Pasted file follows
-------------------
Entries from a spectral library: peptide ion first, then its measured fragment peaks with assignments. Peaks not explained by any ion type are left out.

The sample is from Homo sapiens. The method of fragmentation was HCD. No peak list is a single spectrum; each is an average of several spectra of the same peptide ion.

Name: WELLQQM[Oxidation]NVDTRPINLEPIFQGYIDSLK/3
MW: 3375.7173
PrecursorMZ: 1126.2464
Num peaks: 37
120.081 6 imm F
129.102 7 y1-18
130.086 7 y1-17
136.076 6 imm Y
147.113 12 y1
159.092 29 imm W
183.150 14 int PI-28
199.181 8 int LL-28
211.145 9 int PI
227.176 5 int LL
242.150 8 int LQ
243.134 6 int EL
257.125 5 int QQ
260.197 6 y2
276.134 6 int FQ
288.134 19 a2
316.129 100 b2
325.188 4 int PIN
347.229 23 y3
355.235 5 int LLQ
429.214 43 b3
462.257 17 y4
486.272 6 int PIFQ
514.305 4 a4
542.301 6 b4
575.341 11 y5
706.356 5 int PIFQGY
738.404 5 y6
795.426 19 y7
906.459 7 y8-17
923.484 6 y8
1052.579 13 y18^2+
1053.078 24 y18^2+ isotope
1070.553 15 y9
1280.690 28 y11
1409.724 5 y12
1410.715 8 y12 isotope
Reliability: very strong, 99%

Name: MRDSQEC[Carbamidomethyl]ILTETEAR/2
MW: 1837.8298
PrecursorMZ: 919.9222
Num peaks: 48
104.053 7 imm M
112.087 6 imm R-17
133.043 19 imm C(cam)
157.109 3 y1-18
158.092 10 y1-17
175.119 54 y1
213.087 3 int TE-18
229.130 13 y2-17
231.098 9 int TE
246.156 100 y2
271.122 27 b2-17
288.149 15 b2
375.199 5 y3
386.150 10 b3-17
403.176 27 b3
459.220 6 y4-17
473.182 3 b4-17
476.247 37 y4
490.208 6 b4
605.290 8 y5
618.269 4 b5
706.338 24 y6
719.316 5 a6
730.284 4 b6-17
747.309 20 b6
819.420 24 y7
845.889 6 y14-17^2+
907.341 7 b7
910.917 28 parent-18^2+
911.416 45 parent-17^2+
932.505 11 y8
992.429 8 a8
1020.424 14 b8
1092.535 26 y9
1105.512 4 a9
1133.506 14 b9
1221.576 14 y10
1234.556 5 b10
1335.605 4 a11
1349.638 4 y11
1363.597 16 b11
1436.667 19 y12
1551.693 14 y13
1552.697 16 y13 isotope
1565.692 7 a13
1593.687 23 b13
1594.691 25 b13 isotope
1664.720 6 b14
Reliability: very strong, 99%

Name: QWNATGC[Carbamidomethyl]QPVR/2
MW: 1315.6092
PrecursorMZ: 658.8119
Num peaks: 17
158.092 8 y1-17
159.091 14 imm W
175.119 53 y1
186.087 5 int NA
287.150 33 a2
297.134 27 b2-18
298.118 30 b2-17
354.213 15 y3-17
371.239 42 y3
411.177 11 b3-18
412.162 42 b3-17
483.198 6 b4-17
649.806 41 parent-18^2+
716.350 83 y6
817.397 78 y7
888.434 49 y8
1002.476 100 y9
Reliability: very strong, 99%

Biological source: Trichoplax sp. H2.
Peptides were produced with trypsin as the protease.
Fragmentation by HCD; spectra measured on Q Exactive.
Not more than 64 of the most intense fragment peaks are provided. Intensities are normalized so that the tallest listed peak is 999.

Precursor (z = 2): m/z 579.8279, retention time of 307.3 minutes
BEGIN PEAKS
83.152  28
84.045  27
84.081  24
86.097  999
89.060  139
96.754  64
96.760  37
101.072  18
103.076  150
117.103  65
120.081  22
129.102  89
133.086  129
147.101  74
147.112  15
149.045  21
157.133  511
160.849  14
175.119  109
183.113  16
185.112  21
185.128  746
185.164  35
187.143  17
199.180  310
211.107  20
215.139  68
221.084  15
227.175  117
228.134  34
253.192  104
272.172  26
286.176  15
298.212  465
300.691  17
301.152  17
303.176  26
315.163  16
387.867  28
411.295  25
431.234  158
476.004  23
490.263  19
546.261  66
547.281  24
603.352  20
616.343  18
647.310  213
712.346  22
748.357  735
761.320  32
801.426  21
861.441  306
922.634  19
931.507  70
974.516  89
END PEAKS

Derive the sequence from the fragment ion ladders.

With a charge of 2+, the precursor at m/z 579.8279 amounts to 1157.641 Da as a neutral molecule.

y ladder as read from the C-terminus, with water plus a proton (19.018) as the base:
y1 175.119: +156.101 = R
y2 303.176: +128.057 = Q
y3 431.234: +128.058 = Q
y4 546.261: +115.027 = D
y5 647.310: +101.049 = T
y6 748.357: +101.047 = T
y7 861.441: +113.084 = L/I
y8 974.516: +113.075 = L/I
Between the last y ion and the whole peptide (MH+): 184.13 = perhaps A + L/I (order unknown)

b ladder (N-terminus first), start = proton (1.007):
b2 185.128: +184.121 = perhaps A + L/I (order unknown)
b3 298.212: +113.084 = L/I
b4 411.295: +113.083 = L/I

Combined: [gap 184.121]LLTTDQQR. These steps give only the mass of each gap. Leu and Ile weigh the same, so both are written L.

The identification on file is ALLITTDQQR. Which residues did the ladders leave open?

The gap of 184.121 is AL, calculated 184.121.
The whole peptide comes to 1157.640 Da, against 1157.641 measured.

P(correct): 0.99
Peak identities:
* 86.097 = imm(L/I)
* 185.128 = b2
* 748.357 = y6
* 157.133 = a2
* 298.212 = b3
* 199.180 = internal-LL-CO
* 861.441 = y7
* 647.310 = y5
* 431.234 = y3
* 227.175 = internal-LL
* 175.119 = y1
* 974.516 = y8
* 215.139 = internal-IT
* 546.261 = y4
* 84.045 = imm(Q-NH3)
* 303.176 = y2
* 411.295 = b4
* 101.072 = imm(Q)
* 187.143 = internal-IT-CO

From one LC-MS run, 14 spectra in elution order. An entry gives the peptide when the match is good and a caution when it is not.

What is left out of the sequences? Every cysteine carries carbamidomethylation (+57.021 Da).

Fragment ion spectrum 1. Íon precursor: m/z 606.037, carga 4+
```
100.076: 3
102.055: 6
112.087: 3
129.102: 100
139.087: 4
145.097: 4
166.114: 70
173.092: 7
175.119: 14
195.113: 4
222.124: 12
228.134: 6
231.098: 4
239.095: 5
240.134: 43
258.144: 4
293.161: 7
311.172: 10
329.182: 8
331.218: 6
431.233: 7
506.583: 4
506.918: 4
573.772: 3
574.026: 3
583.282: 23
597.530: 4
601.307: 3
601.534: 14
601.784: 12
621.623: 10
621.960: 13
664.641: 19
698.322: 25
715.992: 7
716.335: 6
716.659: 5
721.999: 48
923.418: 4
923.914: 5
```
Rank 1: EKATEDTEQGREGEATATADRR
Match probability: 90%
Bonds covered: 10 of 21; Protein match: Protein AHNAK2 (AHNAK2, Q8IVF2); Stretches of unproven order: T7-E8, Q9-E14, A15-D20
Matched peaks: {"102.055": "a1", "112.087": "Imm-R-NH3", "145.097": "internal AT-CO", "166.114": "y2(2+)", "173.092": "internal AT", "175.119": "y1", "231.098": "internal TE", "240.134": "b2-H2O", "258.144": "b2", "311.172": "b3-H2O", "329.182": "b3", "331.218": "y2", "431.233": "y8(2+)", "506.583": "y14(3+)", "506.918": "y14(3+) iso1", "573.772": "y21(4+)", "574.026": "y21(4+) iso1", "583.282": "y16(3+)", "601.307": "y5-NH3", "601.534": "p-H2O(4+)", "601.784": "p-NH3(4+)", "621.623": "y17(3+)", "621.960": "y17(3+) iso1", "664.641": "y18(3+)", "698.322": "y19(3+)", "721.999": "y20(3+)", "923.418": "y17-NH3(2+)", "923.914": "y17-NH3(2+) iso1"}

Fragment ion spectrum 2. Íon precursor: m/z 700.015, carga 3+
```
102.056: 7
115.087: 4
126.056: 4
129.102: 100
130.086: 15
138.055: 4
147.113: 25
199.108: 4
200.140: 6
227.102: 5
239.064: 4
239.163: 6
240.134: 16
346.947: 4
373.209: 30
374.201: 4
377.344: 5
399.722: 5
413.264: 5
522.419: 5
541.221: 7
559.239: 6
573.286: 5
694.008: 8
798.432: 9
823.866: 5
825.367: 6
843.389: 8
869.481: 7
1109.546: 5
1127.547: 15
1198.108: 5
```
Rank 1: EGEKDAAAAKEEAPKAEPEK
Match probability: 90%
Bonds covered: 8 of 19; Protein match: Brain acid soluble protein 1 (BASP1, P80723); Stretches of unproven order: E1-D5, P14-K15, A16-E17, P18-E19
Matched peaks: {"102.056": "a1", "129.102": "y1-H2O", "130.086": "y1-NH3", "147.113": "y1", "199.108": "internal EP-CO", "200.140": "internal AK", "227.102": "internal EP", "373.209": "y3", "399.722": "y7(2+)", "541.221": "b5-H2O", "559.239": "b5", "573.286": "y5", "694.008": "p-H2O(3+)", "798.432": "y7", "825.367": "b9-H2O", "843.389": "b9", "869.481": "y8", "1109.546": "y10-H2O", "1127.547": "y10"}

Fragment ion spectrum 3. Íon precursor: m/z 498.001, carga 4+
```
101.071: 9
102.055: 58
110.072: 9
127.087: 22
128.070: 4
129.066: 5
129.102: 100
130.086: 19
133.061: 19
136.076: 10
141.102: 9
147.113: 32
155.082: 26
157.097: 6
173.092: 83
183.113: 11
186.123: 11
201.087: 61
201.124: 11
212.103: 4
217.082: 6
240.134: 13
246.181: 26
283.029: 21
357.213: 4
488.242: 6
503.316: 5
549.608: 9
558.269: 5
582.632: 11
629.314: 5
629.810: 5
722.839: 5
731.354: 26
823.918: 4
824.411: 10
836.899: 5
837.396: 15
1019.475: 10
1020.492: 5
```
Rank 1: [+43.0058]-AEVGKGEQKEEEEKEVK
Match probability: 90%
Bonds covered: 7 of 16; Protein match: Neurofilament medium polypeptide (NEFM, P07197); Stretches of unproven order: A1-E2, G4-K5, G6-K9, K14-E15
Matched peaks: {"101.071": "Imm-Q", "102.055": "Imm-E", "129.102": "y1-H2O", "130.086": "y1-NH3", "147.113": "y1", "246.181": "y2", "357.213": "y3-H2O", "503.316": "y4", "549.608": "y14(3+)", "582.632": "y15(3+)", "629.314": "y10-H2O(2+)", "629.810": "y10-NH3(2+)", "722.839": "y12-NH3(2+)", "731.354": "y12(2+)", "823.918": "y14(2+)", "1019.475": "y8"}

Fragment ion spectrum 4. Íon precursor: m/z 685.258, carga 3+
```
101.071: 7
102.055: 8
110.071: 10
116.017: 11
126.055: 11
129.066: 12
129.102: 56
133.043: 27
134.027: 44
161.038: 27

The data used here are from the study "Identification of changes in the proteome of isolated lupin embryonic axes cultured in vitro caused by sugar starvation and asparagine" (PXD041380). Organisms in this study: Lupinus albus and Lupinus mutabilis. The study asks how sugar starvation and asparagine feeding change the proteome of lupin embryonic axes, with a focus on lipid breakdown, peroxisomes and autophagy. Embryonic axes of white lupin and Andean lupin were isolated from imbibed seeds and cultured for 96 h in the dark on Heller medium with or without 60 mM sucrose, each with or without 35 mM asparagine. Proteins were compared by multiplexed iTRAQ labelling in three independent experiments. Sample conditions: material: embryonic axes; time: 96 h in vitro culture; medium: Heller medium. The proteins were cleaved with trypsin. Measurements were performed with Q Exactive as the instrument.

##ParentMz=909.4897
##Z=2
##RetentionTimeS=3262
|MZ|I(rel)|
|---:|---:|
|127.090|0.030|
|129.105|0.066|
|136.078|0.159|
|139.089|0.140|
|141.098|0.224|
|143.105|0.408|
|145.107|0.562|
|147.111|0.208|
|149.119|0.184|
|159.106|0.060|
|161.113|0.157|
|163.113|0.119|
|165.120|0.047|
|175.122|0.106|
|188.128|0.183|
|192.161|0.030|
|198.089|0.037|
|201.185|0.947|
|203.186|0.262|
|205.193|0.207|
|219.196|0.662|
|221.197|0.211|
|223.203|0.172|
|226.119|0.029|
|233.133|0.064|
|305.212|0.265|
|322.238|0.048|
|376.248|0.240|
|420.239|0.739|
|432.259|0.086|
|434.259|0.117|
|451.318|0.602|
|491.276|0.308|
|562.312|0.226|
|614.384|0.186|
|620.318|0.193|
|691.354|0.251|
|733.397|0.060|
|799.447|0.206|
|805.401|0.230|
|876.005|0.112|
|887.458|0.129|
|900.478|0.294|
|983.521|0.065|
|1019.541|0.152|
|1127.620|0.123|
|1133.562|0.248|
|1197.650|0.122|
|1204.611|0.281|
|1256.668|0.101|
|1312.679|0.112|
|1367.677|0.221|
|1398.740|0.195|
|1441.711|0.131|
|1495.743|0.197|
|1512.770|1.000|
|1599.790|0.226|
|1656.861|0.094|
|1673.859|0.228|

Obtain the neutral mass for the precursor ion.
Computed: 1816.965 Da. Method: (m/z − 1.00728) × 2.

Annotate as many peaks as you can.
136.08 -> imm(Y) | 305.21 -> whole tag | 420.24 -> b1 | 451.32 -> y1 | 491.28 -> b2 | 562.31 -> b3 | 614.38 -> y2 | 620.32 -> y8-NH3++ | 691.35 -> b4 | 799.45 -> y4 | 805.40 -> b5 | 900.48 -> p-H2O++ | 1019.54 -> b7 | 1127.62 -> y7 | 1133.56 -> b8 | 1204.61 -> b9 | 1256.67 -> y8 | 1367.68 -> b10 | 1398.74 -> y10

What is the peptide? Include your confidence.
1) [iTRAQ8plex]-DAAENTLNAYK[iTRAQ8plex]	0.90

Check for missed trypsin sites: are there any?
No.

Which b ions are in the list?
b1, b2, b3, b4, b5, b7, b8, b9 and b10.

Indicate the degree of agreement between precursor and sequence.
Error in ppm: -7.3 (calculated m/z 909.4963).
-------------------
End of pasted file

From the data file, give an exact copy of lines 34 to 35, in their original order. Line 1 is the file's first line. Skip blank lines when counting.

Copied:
738.404 5 y6
795.426 19 y7